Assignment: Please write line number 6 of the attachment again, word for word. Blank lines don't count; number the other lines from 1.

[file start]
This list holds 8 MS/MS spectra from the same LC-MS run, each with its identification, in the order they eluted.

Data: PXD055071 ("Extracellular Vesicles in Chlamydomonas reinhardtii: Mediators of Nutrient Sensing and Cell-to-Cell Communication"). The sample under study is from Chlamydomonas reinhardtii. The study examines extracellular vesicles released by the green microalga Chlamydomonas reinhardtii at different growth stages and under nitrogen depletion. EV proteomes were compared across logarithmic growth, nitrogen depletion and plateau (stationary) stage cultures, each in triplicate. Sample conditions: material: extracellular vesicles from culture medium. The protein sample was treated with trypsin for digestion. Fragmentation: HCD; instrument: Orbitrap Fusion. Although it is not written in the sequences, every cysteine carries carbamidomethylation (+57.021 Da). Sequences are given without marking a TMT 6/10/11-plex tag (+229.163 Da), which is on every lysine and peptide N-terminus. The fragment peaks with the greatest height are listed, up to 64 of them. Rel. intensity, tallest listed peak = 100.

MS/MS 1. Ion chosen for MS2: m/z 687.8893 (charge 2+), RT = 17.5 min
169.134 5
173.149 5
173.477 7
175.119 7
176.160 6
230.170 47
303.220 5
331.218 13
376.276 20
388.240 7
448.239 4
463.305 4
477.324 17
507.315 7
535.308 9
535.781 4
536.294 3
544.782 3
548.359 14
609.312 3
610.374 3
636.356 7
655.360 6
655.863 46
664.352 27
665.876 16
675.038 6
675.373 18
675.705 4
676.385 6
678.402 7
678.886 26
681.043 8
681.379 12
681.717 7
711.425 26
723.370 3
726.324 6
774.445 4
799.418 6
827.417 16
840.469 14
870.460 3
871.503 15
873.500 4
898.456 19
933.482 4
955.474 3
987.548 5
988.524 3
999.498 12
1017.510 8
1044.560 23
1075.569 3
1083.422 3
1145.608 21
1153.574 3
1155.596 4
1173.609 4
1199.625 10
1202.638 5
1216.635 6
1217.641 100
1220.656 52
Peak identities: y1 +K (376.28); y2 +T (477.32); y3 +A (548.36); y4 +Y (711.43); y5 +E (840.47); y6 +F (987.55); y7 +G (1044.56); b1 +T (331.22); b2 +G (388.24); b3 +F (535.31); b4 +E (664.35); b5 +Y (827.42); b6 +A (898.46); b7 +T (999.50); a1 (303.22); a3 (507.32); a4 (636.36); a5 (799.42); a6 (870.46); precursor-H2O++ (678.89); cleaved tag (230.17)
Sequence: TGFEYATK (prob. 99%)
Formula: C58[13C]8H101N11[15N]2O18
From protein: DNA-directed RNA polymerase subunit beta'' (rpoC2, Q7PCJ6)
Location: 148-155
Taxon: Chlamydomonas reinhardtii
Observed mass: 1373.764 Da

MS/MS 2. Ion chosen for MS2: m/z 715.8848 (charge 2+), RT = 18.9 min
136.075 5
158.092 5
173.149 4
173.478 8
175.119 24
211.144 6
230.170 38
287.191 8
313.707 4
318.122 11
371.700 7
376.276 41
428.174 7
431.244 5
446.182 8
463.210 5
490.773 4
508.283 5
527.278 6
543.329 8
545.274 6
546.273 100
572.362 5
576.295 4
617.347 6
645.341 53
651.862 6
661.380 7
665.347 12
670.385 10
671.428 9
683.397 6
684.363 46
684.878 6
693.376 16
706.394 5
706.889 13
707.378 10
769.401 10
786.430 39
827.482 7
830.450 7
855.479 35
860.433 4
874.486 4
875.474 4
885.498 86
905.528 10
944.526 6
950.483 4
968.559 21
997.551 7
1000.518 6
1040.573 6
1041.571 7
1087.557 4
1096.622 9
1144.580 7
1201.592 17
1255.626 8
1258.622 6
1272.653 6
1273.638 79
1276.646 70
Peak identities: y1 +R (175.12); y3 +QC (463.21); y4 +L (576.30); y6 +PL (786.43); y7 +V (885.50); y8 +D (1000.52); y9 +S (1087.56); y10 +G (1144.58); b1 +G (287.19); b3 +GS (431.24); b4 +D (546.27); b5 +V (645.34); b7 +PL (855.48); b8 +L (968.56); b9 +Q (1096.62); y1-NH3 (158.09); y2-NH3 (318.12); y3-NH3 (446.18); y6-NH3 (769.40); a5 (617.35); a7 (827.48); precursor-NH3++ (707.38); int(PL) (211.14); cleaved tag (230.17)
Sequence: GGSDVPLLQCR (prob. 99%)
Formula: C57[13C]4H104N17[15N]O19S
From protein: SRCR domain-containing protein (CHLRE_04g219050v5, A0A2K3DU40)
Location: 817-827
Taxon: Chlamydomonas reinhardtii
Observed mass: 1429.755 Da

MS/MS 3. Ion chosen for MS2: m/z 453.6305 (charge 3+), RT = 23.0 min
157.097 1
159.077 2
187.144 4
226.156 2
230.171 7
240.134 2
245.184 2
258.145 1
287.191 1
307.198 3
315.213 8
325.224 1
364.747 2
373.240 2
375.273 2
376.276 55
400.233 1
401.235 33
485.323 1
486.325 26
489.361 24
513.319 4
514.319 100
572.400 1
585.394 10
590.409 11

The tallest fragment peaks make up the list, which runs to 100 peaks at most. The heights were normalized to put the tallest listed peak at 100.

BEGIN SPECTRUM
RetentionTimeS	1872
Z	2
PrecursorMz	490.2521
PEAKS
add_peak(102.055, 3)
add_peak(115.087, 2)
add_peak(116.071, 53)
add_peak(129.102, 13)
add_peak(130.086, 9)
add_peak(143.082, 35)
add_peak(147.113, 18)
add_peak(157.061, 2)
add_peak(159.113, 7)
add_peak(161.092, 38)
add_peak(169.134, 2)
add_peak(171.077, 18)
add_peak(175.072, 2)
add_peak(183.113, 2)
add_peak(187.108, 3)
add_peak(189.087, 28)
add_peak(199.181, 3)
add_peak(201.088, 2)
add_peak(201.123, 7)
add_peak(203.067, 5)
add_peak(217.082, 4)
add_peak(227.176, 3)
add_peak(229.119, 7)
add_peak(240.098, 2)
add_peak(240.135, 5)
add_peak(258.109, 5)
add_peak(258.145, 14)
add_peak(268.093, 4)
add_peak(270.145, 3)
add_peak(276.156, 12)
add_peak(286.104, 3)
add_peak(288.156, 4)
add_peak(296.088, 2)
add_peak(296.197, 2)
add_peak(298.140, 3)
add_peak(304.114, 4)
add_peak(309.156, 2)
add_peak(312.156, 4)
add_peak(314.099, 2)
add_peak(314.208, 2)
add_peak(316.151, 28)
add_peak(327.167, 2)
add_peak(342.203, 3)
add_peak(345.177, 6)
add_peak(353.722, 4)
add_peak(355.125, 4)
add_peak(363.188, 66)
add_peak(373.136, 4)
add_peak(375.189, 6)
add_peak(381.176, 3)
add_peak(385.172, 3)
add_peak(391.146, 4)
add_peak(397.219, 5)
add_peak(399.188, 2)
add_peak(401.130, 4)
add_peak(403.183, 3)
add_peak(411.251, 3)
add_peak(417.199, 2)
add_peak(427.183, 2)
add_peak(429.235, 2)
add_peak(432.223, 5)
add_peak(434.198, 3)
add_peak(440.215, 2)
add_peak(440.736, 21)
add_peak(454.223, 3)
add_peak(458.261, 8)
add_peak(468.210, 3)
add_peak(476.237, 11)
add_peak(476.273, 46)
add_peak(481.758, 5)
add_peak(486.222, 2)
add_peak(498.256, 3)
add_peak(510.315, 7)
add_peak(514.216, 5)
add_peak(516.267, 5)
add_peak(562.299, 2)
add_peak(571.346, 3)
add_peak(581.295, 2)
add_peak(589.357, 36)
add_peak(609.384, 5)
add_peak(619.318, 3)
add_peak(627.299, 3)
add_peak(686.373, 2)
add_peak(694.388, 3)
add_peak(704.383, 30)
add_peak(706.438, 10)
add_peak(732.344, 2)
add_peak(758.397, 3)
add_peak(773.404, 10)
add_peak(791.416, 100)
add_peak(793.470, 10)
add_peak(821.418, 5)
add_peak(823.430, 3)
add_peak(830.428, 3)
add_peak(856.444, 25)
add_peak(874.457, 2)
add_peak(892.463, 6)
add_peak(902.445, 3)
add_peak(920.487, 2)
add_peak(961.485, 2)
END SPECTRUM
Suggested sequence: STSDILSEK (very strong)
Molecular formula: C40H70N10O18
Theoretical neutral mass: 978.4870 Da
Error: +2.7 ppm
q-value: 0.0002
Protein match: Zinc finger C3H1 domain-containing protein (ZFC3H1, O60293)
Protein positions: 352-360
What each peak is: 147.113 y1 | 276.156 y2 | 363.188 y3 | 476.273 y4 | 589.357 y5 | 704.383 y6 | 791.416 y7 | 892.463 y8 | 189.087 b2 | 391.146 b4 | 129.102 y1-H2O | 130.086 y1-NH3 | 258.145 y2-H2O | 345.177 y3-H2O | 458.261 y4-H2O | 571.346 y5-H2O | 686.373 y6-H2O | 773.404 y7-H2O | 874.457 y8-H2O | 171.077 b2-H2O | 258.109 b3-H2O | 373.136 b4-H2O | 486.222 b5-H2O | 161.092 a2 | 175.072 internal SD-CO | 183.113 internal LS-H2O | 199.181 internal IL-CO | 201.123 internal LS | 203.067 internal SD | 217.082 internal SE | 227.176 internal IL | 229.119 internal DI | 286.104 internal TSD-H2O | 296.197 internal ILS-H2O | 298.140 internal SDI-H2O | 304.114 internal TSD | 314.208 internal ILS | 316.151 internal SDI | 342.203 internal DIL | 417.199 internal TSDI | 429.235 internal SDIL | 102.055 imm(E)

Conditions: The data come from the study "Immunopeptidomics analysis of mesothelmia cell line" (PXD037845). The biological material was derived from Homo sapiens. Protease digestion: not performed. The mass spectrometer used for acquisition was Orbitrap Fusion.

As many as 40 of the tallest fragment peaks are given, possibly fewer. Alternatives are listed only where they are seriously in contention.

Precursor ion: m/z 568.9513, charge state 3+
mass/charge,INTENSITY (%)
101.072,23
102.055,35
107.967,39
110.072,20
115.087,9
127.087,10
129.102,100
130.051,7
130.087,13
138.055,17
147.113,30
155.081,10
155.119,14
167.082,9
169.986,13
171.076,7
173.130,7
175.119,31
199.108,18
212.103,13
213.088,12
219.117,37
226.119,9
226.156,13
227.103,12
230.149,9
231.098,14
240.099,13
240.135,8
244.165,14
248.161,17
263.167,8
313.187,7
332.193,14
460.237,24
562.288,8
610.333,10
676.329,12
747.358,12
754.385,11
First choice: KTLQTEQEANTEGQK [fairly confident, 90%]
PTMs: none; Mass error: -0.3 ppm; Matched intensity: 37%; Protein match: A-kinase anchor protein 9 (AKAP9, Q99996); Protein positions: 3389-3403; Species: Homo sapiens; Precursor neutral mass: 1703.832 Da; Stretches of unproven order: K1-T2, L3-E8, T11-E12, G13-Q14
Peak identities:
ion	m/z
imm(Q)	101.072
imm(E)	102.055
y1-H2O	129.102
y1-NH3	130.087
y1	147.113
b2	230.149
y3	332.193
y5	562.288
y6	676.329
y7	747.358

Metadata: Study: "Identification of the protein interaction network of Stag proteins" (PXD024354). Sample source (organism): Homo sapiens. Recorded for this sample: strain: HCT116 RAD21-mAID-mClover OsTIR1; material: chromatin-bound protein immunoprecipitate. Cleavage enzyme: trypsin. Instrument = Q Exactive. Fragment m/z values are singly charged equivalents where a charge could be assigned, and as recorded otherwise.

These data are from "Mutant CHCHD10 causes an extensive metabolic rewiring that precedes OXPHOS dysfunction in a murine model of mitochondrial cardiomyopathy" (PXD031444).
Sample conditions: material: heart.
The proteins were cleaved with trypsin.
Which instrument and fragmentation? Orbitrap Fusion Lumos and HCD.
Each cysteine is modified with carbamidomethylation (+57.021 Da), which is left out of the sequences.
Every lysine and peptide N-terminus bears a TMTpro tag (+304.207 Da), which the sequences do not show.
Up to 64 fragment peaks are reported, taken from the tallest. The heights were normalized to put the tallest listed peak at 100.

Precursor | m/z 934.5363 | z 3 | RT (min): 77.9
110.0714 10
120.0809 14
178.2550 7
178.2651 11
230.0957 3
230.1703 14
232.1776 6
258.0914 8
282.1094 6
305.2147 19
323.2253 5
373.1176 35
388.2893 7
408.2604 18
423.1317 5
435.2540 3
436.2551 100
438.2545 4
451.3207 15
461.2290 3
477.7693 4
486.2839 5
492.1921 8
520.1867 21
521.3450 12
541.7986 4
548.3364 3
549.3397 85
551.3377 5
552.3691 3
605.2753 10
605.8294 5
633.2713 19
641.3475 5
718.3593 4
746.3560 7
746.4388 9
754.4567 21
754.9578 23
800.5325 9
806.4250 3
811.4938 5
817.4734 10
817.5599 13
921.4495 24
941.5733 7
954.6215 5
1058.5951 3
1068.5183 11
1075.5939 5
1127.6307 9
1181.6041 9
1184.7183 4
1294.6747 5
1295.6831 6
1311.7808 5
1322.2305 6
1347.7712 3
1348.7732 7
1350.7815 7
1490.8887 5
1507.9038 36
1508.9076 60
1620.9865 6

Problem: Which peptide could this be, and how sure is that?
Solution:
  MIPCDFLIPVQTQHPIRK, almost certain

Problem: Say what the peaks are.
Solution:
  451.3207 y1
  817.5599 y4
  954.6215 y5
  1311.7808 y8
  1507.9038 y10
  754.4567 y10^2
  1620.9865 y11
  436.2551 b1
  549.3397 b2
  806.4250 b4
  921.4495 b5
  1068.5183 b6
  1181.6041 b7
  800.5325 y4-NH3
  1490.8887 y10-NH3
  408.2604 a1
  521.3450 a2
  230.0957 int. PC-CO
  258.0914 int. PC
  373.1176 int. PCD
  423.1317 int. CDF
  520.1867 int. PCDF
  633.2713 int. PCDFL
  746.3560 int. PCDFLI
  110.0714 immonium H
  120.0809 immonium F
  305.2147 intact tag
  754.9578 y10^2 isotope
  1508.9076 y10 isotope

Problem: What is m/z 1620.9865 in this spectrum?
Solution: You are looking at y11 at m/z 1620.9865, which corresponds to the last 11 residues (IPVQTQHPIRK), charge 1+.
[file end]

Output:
173.477 7